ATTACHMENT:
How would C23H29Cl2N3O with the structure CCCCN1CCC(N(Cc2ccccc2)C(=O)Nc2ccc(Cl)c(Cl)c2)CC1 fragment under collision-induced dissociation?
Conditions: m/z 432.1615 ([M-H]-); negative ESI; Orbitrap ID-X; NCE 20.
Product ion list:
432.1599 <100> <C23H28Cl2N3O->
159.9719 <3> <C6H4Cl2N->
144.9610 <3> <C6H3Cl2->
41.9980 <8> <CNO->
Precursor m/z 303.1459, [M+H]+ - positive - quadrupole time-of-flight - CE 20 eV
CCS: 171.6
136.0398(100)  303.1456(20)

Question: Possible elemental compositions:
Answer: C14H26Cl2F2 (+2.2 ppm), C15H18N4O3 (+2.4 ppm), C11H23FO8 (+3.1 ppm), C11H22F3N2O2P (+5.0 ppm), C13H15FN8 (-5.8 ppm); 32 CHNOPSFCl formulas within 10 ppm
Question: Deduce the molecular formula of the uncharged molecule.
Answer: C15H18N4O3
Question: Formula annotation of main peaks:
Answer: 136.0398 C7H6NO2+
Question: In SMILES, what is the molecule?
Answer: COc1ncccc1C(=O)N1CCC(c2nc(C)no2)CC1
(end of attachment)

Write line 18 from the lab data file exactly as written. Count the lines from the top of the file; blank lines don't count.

Answer: COc1ncccc1C(=O)N1CCC(c2nc(C)no2)CC1